Avoiding a Transit Provider

Discussion in 'Cisco' started by Gary, Feb 4, 2004.

  1. Gary

    Gary Guest

    We take transit from 2 suppliers and one of our transit customers does not
    like one of the upstreams we use.

    i.e

    Customer uses us and we use upstream A and B

    Is there a way to stop our customers IP Allocation (/19) from RIPE using say
    upstream B and sending all their traffic via upstream A

    We provide transit to their AS using BGP.

    Gary
     
    Gary, Feb 4, 2004
    #1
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  2. Gary

    Ivan Ostres Guest

    Just stop announcing their addr.block trough unwanted provider.
     
    Ivan Ostres, Feb 4, 2004
    #2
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  3. That will stop the inbound traffic from using that provider. For the
    outbound traffic, he'll need to use policy routing on his border router
    to force everything through A whenever the source address is in this /19.
     
    Barry Margolin, Feb 4, 2004
    #3
  4. Gary

    timo Guest

    Hey

    I enabled some real simple policy routing (route-map,match acl, set ip
    next hop)on a few of my 3640's the other day and right after the CPU
    was pinned. I was only sending about 3-4Mb of traffic through... Is
    this typical ? Ive heard the 3640 does this in software , do the
    bigger routers also do PBR in software??

    Thanks for any info..

    Tim
     
    timo, Feb 5, 2004
    #4
  5. What software version are you running? Is CEF enabled? The 3600
    series routes all packets in software so that in of itself isn't the
    issue here -- what matters is the switching path that the
    policy-routed packets are taking. Policy routing has been CEF-capable
    since 12.0, and uses CEF automatically if CEF is enabled globally.
    The performance hit that you're seeing indicates that the
    policy-routed packets probably aren't being CEF'd for some reason.

    -Terry
     
    Terry Baranski, Feb 5, 2004
    #5
  6. Gary

    Gary Guest


    Please could I have a basic command set to do that.

    Gary
     
    Gary, Feb 5, 2004
    #6
  7. Gary

    Ivan Ostres Guest

    This would be a sample:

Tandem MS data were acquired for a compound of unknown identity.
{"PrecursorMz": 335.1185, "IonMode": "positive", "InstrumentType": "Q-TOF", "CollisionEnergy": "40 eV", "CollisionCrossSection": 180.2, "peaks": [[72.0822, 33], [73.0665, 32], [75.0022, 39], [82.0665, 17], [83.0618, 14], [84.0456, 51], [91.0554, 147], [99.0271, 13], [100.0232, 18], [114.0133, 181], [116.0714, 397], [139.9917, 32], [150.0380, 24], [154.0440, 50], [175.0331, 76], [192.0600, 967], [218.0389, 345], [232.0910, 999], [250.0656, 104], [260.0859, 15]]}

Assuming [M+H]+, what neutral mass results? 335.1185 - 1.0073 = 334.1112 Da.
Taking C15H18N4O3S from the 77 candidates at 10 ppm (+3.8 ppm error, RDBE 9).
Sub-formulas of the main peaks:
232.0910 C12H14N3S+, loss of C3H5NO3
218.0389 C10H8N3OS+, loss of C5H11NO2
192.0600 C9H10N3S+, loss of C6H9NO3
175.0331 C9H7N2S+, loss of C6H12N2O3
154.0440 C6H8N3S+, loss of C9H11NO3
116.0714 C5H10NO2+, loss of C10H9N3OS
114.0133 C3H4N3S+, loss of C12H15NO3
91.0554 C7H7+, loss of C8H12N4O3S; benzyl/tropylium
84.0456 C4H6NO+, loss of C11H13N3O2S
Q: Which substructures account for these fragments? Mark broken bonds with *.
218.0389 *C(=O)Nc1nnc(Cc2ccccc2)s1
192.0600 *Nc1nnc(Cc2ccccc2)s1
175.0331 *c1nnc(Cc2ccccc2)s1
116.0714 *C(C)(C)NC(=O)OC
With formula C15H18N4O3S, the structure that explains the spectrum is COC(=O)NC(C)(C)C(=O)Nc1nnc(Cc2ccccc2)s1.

access-list 5 permit ip customer_network customer_netmask

    route-map customer_x permit 10
    match ip address 5
    set interface outgoing_interface_to_wanted_provider

    route-map customer_x permit 20


    int incoming_interface_from_customer
    ....
    ip policy route-map customer_x


    This is just from my head and that can sometimes be wrong :). But
    that's the idea.

    The thing that is bothering me all the time is that you are provider to
    someone and you have to deal with BGP & stuff with such low knowledge of
    internet routing that you're unable to solve such simple problem or to
    find out how to mahe route-map using docs on cisco site.

    Is it just me or....?
     
    Ivan Ostres, Feb 5, 2004
    #7
  8. Gary

    timo Guest

    DOH!!! CEF is not enabled and Im running 12.3.3.... Ill enable it and
    try my route-maps again.

    On to a defaults question now... Why is CEF not enabled by default, in
    most cases CEF is prety darn good for the router isnt it?? I know
    that I have had to 'ip cef' to enable it on several of my OTHER
    routers...

    Thanks Much

    Tim
     
    timo, Feb 5, 2004
    #8
  9. Cisco is generally reluctant to change defaults in IOS, and with good
    reason -- when upgrading IOS you don't want to have to worry about
    what defaults have changed that are going to break your configuration.
    Some changes are inevitable, but the less common they are, the better.

    -Terry
     
    Terry Baranski, Feb 6, 2004
    #9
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